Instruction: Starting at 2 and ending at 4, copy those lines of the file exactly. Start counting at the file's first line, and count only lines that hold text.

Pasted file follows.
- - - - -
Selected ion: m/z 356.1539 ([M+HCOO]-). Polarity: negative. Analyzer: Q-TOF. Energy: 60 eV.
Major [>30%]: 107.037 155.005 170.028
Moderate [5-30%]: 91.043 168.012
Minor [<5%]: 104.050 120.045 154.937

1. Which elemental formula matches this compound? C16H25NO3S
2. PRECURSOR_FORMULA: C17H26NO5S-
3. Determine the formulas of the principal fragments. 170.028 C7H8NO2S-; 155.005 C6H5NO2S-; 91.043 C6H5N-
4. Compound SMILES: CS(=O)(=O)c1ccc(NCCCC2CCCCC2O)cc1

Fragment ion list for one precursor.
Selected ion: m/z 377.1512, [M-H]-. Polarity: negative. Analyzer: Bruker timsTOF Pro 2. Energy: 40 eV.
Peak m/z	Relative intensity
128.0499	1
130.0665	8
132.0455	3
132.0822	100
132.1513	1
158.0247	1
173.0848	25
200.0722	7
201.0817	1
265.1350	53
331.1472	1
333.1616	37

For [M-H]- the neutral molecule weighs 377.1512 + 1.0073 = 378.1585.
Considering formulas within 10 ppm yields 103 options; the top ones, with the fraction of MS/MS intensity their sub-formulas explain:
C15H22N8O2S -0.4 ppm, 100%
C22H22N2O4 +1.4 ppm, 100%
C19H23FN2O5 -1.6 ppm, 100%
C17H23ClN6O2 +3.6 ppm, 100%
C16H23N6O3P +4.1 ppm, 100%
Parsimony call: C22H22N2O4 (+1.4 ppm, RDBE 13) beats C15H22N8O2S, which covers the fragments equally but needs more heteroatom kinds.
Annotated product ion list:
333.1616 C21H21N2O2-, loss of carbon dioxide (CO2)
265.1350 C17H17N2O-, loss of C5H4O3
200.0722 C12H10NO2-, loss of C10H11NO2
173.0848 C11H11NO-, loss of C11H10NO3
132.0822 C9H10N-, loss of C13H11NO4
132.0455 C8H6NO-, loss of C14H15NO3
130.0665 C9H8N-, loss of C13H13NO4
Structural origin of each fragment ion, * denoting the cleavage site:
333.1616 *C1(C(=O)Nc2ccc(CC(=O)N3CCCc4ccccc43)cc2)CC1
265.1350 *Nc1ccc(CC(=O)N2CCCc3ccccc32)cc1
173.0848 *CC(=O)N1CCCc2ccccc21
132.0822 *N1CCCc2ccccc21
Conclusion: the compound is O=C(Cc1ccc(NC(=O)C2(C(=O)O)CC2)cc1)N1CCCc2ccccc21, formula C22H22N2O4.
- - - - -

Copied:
Major [>30%]: 107.037 155.005 170.028
Moderate [5-30%]: 91.043 168.012
Minor [<5%]: 104.050 120.045 154.937